Apparently, today is World toilet day. Did you get a Hallmark card wishing you “Happy number two”? Neither did I but it had me thinking about my toilet experiences around the world.
Let’s start off with the culture shock a westerner will get when you go to places that literally have a hole in the ground. I recall one cafe in Amsterdam having a hole that you’d need the skill of a WWII bombardier to get your aim right. It was better than a bucket but still, it was not what one expects especially after you’d indulged in their herbal products and you’re not too steady on your feet.
Another culture shock is toilet paper : Not all of them flush it away. Many places around the world don’t want the paper in their water system and expect you to put it in the trash which as you can imagine, now stinks. When in such places, you don’t hang around too long to read a book.
That is assuming you even have toilet paper. In some places such as Middle East and India, using toilet paper is considered unhygienic. The protocol is to wash your backside with your left hand from a cup of water. Afterwards you wash your hand. This is also why you should only eat with your right hand in India. The left is considered ‘dirty’ so careful what you use it for.
At the other end of the toilet spectrum is Japan. Going to the potty can be like the Apollo project. It is a delight to stay in a 5 star hotel in Tokyo just to experience the high tech toilets. They have ones that automatically put a new paper cover over the seat before you sit down. Others may warm the seat for you or play background music so people cannot your movements. Some include built in bidets but good luck in understanding which button does what.
As for toilet paper. Would you believe that many public toilets in Japan did not provide toilet paper until recently: They expected you to carry your own. It may still be the case today in some places but many department stores gave them out for free. For more reading Japan and their toilets, see this Japantoday poll and Japan-talk.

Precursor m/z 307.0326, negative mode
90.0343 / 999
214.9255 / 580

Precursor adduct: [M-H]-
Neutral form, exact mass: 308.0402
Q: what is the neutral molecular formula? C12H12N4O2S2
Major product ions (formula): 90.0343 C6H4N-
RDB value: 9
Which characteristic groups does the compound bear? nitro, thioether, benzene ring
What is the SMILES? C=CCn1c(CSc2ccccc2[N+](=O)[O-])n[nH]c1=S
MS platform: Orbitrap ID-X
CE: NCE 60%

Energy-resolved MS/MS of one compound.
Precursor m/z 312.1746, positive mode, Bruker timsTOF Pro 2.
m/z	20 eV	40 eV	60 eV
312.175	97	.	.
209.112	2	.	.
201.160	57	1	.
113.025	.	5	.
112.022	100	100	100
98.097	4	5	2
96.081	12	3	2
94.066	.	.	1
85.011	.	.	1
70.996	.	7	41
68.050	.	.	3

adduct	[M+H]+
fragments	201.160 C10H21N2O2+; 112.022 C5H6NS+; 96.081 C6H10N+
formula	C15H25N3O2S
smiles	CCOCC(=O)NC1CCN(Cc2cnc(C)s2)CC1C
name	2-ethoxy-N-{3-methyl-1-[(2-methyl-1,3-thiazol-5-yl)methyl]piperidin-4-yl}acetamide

The rest of Asia is also catching up with their obsession with their toilets. When recently in Taipei, I was taken aback by the cleanliness of the public toilet. Look at this, they even had plants in there. By the way, the women cleaners will just walk in so you bladder shy men are pre-warned.
Lets move to the US. Like many things in life, there are some bizarre things when it comes to the US toilets habits:
Which brings me to my favorite toilets of all time: Protea Hotel “Fire & Ice!” in Capetown. Each toilet is individually themed – “Long Drop”, “Stage Fright”, “Out House” and “Tempation”- where it was a delight to try a new one out each time.
Wishing you a clean and crappy World Toilet day.
Traveling down the autobahn near Stuttgart and having a few coffees on the way, I thought “Ich muss pinkeln”.
I stop at the next Resthof, follow the signs for “Toiletten” and… uh oh: A literal barrier to my mission.
Luckily I have a bag full of small change and insert my 0.70 Euro cents.
In older days, there used to be elderly lady cleaners who worked for tips and it seems these have been offloaded. It was a bit weird that you had these old dears walking around while you splashed and dashed, but I am sure they didn’t care at all.
The bright side is at least you get 0.50 voucher to spend at the Resthof with your 0.70 cents but this sucks big time if you don’t have the money or change.